It is a sad day for motorsports fans near Salt Lake City, as Miller Motorsports Park will cease operations at the end of October this year, the track has announced. The news comes from the Larry H. Miller Group (LHM), the track operator, which has decided not to renew its lease with Toole County on the property, thus effectively closing the track and ceasing its operations. This news will not affect the schedule of racing events (including the MotoAmerica round in June), driving schools, public karting access, and other group activities that are currently planned at the facility, but it does raise some question marks regarding what will happen to the space once the LHM is no longer running it.

BMW S1000XR Mega Gallery

One of the highlights of the 2014 EICMA show, the BMW S1000XR is Germany’s direct assault on the Ducati Multistrada 1200 et al. That move is an interesting one, considering bikes like the Multistrada 1200 were in response to the popularity of the BMW R1200GS — thus making the adventure-touring-sport segment one big dog chasing its tail, but we digress. The S1000XR is also on A&R’s short list of new bikes to try this year, and it looks like BMW is finally close to granting us that wish. After rumors of production delays, the 2015 BMW S1000XR finally seems ready for showtime. As such, we have a mega gallery of 302 hi-res photos for you, after the jump.

First Shots of the Yamaha MT-25

If you like your small displacement machines sans fairings, then this might be the bike for you, as the first clear photos of the Yamaha MT-25 are hitting the internet, courtesy of Indonesian blog TMCblog. Based around the same 249cc parallel-twin engine as the Yamaha R25, the MT-25 will go up against the other quarter-liter naked bikes on the market, like the Honda CB300 and KTM 200 Duke. As we can see from the photos, the MT-25 shares many of the same parts with the R25 — most notably the chassis, suspension, exhaust, seat, and engine. Added is a new headlight, fairing chin, and air intake tubes.

MotoGP: Why Hiroshi Aoyama Is Replacing Dani Pedrosa

04/02/2015 @ 12:17 pm, by David Emmett38 COMMENTS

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Dani Pedrosa’s announcement after the Qatar Grand Prix that he would be withdrawing from racing to seek urgent treatment for arm pump immediately triggered an explosion of speculation over who might replace the Spaniard during his absence.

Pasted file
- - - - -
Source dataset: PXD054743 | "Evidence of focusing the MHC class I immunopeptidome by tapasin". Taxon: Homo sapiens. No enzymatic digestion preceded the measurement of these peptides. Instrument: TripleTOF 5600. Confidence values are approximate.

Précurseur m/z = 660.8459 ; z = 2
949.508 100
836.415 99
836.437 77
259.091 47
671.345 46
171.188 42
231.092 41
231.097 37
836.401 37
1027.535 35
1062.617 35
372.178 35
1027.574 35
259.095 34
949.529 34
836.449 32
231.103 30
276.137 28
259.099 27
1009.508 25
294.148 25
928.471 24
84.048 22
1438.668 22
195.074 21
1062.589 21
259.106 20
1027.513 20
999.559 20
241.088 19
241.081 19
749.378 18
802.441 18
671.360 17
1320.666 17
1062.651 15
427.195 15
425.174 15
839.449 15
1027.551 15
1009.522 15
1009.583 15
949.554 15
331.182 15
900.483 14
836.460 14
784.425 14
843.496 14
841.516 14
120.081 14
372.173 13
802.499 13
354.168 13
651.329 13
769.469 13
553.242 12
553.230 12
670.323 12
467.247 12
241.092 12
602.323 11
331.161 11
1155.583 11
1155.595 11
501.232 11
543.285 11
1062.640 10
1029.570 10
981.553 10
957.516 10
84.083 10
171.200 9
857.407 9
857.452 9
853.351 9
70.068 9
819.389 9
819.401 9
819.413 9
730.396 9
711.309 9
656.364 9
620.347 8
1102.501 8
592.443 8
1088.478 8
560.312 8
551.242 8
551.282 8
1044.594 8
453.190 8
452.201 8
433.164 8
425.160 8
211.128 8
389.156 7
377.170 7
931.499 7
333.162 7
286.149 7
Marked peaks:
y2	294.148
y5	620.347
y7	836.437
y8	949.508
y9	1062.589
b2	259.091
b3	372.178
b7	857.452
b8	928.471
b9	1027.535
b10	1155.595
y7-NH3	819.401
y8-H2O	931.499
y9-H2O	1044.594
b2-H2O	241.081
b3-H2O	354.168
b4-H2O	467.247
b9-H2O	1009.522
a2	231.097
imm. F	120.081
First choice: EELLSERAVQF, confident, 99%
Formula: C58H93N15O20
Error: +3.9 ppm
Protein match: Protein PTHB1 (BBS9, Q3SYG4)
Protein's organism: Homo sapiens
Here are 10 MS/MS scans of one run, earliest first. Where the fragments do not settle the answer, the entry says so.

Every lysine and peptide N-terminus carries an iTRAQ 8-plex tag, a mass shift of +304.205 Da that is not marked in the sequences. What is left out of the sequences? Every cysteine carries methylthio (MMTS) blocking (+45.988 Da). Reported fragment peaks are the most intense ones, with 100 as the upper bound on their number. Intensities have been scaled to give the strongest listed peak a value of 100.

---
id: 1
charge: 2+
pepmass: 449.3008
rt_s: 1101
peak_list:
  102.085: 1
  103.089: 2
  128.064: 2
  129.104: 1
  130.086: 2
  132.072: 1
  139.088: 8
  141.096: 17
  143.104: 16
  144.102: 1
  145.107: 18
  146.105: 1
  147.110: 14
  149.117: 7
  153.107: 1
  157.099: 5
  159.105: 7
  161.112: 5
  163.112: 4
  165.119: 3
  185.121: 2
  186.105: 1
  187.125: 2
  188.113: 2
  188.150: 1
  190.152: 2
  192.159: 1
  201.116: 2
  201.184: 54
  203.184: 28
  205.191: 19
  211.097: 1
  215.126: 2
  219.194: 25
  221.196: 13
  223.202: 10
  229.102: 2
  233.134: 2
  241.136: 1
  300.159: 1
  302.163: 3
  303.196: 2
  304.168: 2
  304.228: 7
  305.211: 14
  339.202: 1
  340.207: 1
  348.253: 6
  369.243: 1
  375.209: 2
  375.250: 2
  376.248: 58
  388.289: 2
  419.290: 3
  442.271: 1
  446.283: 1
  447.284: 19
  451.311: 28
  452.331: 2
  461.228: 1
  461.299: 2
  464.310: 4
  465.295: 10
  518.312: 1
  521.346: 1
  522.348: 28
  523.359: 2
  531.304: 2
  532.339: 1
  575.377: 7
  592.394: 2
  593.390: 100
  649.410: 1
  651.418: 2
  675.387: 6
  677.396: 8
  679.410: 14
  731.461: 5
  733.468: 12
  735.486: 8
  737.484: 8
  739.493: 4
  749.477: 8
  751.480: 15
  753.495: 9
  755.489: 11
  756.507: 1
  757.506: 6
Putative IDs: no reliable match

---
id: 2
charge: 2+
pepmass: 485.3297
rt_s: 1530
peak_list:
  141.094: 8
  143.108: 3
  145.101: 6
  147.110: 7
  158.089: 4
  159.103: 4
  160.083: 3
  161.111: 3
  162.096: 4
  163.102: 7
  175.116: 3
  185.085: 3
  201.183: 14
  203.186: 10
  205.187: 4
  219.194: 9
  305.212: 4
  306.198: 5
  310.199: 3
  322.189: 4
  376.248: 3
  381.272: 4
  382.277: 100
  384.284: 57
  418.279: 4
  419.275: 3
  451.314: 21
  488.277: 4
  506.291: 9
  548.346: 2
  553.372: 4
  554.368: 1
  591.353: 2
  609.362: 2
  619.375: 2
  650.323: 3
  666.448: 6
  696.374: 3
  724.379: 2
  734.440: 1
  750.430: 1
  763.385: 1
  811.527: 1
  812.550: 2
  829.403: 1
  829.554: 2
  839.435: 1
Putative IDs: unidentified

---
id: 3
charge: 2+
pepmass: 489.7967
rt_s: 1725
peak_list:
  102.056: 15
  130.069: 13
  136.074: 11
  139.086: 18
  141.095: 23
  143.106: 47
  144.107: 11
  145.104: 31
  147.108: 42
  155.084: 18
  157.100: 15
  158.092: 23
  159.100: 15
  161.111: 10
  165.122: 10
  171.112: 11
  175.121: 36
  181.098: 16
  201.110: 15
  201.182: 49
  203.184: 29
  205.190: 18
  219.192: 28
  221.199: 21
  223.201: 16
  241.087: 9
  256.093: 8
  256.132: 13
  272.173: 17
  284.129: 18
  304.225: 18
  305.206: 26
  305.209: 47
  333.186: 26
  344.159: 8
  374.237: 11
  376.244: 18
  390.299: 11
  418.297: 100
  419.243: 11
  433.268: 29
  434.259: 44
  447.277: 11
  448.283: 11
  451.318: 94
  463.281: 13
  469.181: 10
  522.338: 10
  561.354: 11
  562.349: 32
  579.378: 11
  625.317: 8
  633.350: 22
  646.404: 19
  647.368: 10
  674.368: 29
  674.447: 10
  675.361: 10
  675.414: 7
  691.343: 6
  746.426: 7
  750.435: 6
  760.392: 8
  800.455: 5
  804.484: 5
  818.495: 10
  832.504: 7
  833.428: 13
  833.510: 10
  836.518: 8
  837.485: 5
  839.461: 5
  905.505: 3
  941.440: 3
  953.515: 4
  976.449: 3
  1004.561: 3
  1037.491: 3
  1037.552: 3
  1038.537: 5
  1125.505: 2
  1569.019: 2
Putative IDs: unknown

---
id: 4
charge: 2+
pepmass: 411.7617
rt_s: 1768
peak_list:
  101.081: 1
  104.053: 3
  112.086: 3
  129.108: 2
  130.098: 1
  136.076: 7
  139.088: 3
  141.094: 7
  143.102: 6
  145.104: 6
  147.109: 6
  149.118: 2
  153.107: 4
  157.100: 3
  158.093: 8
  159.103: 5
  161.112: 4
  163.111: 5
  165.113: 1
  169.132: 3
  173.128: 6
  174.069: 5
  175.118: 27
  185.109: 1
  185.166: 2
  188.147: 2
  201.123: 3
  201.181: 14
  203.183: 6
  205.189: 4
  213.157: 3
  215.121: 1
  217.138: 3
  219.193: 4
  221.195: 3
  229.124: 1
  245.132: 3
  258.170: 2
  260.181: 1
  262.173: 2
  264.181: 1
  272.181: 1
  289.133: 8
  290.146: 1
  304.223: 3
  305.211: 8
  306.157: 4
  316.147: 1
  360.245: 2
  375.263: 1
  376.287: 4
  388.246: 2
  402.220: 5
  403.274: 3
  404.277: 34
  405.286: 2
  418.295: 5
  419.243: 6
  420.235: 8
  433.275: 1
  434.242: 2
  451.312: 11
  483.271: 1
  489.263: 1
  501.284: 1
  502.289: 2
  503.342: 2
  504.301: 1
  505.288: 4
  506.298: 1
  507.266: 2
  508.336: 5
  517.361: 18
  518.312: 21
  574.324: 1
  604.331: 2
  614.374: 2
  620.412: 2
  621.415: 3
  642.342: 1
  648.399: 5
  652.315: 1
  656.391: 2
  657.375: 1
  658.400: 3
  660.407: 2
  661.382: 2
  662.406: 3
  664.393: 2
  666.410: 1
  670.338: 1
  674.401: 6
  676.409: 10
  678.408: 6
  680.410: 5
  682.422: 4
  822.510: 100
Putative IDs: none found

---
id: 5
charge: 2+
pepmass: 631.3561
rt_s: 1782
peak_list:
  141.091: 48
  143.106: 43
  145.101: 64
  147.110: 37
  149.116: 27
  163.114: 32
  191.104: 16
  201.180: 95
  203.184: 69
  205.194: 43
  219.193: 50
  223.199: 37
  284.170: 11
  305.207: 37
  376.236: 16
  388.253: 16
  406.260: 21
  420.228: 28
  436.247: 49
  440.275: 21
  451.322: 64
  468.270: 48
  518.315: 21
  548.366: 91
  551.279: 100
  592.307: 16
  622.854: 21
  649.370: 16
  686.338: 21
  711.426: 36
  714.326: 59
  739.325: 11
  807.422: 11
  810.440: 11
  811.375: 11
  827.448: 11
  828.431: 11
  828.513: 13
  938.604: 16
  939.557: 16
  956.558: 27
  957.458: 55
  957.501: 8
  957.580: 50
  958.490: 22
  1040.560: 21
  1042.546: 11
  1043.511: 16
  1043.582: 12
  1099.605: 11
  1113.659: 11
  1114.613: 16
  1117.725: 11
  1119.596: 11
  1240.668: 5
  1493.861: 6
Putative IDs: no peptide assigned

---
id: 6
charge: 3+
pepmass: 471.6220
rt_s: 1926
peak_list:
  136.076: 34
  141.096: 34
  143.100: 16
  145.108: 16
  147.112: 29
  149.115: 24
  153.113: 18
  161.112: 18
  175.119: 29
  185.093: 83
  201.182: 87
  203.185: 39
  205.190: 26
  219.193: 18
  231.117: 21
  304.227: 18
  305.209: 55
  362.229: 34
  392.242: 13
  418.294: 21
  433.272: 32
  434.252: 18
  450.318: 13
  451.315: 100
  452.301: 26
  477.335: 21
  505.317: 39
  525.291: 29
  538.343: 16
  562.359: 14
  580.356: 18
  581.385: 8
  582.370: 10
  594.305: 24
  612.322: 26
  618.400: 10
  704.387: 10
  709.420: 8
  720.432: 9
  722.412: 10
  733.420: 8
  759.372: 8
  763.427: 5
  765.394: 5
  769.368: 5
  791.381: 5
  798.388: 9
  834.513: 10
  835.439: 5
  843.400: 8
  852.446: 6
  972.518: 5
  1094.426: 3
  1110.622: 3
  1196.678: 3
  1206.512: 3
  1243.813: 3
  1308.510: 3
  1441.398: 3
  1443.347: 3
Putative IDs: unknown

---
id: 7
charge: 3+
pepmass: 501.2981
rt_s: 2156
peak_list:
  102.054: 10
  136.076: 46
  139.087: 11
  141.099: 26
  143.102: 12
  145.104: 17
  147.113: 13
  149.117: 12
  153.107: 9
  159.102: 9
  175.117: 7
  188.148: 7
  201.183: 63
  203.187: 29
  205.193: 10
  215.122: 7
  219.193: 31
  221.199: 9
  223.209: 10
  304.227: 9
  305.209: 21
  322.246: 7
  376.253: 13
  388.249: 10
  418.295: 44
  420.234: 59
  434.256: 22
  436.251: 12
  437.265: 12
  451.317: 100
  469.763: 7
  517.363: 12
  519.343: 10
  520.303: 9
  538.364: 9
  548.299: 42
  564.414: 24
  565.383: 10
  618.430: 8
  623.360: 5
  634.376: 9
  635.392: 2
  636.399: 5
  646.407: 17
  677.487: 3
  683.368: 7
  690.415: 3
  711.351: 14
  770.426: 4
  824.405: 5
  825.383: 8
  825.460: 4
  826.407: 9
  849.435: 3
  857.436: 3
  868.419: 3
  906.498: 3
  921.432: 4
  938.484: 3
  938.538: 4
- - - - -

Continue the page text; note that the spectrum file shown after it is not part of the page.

Fans and pundits offered a barrage of possible names to take Pedrosa’s place: Casey Stoner, Cal Crutchlow, Michael van der Mark, Jack Miller, Nicky Hayden.

Coming as it did just before April Fool’s day, it even triggered a spate of hoax stories: Casey Stoner, Mick Doohan, Alex Marquez, and Fabio Quartararo were all offered in jest.

Hiroshi Aoyama was always going to be the man to replace Pedrosa, however. For a range of reasons, Aoyama is the only reasonable candidate to take the place of Pedrosa in the short term, all the other names being bandied about subject to sponsor conflicts, race conflicts, contractual obligations or just plain unwillingness.

Here’s a rundown of why Aoayama got the call, and the others didn’t.

Dani Pedrosa Having Surgery for Arm Pump, Hiroshi Aoyama Will Race at Austin & Argentina

04/02/2015 @ 11:45 am, by David Emmett6 COMMENTS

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Dani Pedrosa is to undergo surgery on his right forearm, to treat the arm pump that has plagued him for the past year. The Spaniard is to be treated in Spain, by Dr. Angel Villamor, who has treated many other racers for the same problem.

Surgery is scheduled to take place on Friday morning, with a recovery period of four to six weeks afterwards, meaning that Pedrosa is certain to miss both the Austin and Argentina rounds of MotoGP.

As such, Hiroshi Aoyama will replace Pedrosa for the two upcoming rounds.

April Fools: Dani Pedrosa Switching to Moto3 with KTM for 2016

04/01/2015 @ 1:26 am, by David Emmett36 COMMENTS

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The cause of Dani Pedrosa’s shock announcement that he will be withdrawing from racing temporarily to seek treatment for arm pump has finally been unearthed.

We have learned that in addition to seeking treatment for the medical condition, Pedrosa is headed to Austria, where he is to test KTM’s Moto3 machine ahead of a shock return to the junior class in 2016, in pursuit of a fourth world championship.

Pedrosa believes racing the lighter Moto3 bikes will allow him to avoid arm pump, and thus prolong his Grand Prix career.

Alongside racing for KTM in Moto3 in 2016, Pedrosa will help develop the Austrian manufacturer’s MotoGP prototype, ahead of its debut in 2017.

Dani Pedrosa’s Season Uncertain as Arm Pump Persists

03/29/2015 @ 7:34 pm, by David Emmett17 COMMENTS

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Dani Pedrosa is to seek urgent treatment for a severe arm pump problem. After the race at Qatar, in which Pedrosa could manage just a sixth place, the Spaniard revealed that he has been suffering with severe arm pump for the past year, which has badly affected his results.

Pedrosa spoke to a lot of specialists over the winter, all of whom suggested avoiding surgery, as the Spaniard has already had surgery to try to fix the problem last year, which has not proved successful.

The less aggressive treatment he tried over the winter has failed to solve the problems, which arose immediately during the very first race. Pedrosa will now try to find another solution to this problem, and will seek further medical advice on treatment.